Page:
Dungeons are designed to be like interweaving webs. They’re full of vertical and horizontal layers requiring puzzle solving and clever use of multiple powers and abilities to complete. Death is a nimble character so dungeon design has a ton of climbing, similar to the 3D Prince of Persias. But I didn’t like those games much (because of the over reliance on that one ability). I‘m glad to say it never feels like too much. In fact, many of the platforming sections are great breaks in the action.
Solving puzzles requires many different techniques, and since Death shares few abilities with his brother War, everything feels nice and fresh. Occasionally a solution is a little too obtuse (or just doesn’t “click” the first time) but those are rare exceptions (that might be caused by a personal lapse of judgment, like forgetting the properties of a certain power) in an altogether brilliant string of dungeons that were put together with a great deal of care to feel empowering, especially when the solutions to puzzles are figured out.
The glue that holds the expansive world of Darksiders II together is the combat and it has been honed to near perfection. Everything about the combat feels super smooth with button presses feeling fast and accurate. Small variations in button press order or timing are used to pull off a myriad of different combos for different situations to dish out serious damage. There is even a simple, effective launcher that can be used any time that instantly sends most enemies up in the air where the player can continue the combo and then come shooting down to destroy his foes underneath.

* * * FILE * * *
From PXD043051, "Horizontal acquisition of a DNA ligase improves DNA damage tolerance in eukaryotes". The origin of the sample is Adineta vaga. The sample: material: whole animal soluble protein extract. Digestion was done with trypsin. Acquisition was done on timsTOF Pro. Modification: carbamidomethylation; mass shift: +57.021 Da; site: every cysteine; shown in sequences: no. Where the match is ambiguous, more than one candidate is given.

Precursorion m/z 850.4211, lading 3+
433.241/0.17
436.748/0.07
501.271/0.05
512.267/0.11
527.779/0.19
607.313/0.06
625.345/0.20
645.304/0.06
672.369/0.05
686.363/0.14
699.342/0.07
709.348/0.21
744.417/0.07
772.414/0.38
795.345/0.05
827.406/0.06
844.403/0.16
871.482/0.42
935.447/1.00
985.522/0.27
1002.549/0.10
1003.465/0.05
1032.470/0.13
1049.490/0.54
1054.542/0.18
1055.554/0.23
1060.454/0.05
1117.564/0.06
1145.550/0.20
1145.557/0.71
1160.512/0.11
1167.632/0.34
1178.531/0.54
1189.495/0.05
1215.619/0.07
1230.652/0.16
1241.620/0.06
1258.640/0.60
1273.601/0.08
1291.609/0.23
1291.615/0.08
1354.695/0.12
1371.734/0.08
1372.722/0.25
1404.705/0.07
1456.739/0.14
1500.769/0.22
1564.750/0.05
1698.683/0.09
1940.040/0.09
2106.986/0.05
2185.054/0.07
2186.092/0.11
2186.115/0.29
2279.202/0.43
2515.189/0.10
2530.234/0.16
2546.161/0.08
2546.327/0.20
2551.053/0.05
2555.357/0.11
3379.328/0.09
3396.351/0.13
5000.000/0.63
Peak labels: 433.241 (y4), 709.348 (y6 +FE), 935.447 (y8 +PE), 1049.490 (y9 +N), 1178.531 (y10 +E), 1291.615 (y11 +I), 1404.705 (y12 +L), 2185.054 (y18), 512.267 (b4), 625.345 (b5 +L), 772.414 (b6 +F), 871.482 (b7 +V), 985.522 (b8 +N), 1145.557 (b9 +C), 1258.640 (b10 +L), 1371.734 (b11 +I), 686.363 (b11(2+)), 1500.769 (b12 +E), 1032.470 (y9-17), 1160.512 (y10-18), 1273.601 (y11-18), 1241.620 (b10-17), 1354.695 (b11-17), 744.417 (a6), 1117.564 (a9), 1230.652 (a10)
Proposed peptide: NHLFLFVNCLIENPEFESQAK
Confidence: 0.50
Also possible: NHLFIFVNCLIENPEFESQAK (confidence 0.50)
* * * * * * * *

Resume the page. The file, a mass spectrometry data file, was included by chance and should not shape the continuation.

Combat is fully customizable. The player is able to equip large weapons, to perform slower, high damaging hits or he can equip faster arm-based claws/blades/gloves and play much like what Wolverine in Capcom’s Vs. fighting series, complete with fast dashes and an on the ground berserker claw attack.
Executions, a mainstay from the last title, are now infrequent (tied to a stat starting at a default 10 percent). But they’re still cool because they remain short enough to avoid slowing the player down. Vigil avoided the constant tapping of buttons, spinning of analog sticks and running into frustrating situations where you know you did everything right, yet the game doesn’t respond. So the executions feel like a welcome reward and not some forced minigame.
Magic is gained through a simple upgrade system based on points earned from leveling up. It can be used to augment the player’s abilities in a fight by granting damage or defense buffs, or help out by summoning backup powers to do your fighting for you.
To match Death’s awesome abilities the enemy encounters are smartly designed to give the player a sense of difficulty progression as well as time to get to know each new enemy type before hurtling into a group fight with numerous foes. They range in size, class, and ferocity and are sent forward, in mixed groups, to make the player keep moving. Not only are you always aware of your position in a fight, the fights never seem unfair. if you fail a fight and die, you probably just need to switch tactics.
Boss fights are an improvement over the bosses in the first title. Each fight feels unique from the much publicized horseback fight against a rock giant to another, more intimate fight with War. Each boss requires different skills to defeat, but when you do win you feel so good doing it. Like many of the bigger enemies, and even some of the smaller ones, when you beat a boss it will probably drop loot.
The loot system in Darksiders II is a great and addictive feature to give players something to manage when not slicing enemies or solving puzzles. From the very beginning of the game you start accruing various armor and weapons based on the various stat bonuses given. However, you might find that perfect piece of armor that just works, or even better, a rarely found possessed weapon, which can be fed different loot with the desired stats to boost that weapon beyond any others.